Published in Nature Physics a paper of the group which traces the ultrafast dynamics of electrons in a plasmonic nanogap driven by a single-cycle optical pulse.

Taming ultrafast electrons with light

The technological achievements in electronics have been absolutely impressive over the course of the last decades with a major impact to the society that has drastically evolved towards the digital age. The fundamental principle behind this revolution is quite simple: the capability to open and close an electrical circuit as fast as possible in order to perform operation on a sequence of bits. In fact, modern electronic transistors can operate at frequencies well beyond 1 GHz, corresponding to 1 billion operations per second. However, the standard technological platform for obtaining these results is based on semiconductors like Silicon and has reached a bottleneck with objective difficulties in improving the speed at which electronic components work.

To overcome this limitation, an international collaboration involving researchers of our group at the Center for Materials Physics (CFM-CSIC) and DIPC, in San Sebastian, at the University of Luxembourg, at the University of Konstanz (Germany), and at the CNRS-Université Paris Sud (France), exploited light to control the motion of electrons in a metallic nanocircuit. In fact, light has the advantage that it oscillates at frequencies that are a million times higher than the ones achieved by electronic circuits. For this reason, the control of a circuit at optical frequencies has the tremendous potential to revolutionize data processing and computing in the future.

While this goal is still far from being completely achieved, the experiments and theoretical development performed by the international team showed that it is possible to use the single electric field oscillation contained in a ultrashort laser pulse to drive electrons moving at sub-femtosecond time scales within a nanoscopic gap, creating a circuit that otherwise would be open. The work by the researchers traces the electrons motion at those ultrafast times driven by the taming photon pulse. The story published in the prestigious journal Nature Physics (, contains a detailed description of the experiments and the theoretical modeling devoted to understand how electrons move within this open gap between to metallic nanostructures.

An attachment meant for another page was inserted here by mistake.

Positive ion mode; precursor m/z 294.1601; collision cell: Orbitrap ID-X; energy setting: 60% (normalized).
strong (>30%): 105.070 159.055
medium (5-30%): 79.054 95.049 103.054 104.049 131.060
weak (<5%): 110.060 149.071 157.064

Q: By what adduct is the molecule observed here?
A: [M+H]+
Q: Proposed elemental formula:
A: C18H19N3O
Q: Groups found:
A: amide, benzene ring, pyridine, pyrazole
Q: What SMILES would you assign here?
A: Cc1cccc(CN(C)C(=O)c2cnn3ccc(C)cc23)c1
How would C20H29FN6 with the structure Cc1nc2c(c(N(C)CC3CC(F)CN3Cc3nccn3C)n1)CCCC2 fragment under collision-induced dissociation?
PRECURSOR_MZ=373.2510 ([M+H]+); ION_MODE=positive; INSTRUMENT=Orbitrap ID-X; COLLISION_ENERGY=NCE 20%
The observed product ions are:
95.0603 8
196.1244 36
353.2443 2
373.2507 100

Figure: Bowtie nanoantenna (bright areas) forming a nanogap (blue bright spot). An incident single-cycle laser pulse generates ultrafast motion of electrons within the cavity which are able to close the electrical circuit.

The results of this work have a fundamental impact for the understanding on how light interacts with matter especially in a regime where it will be possible to observe quantum phenomena at temporal and spatial scales that were previously inaccessible. In addition, the impact of this research activity has also broader applications to nanotechnology, particularly in optoelectronics, since special nanodevices with high structural precision were fabricated to manipulate the electrons in the experiments, as well as in laser science, thanks to the development of novel laser sources able to deliver extremely short pulses at high repetition rate. Finally, the level of conceptual understanding and monitoring of the electron motion (dynamics) within the nanodevice will serve to exploit more complex non-linear operations in optoelectronic nanocircuits. These calculations have been developed in the group by Garikoitz Aguirregabiria, with the collaboration of Andrei Borissov at Orsay.

Tha paper can be found at:

Markus Ludwig, Garikoitz Aguirregabiria, Felix Ritzkowsky, Tobias Rybka, Dana Codruta Marinica, Javier Aizpurua, Andrei G. Borisov, Alfred Leitenstorfer and Daniele Brida. Sub-femtosecond electron transport in a nanoscale gap. Nature Physics. DOI: 10.1038/s41567-019-0745-8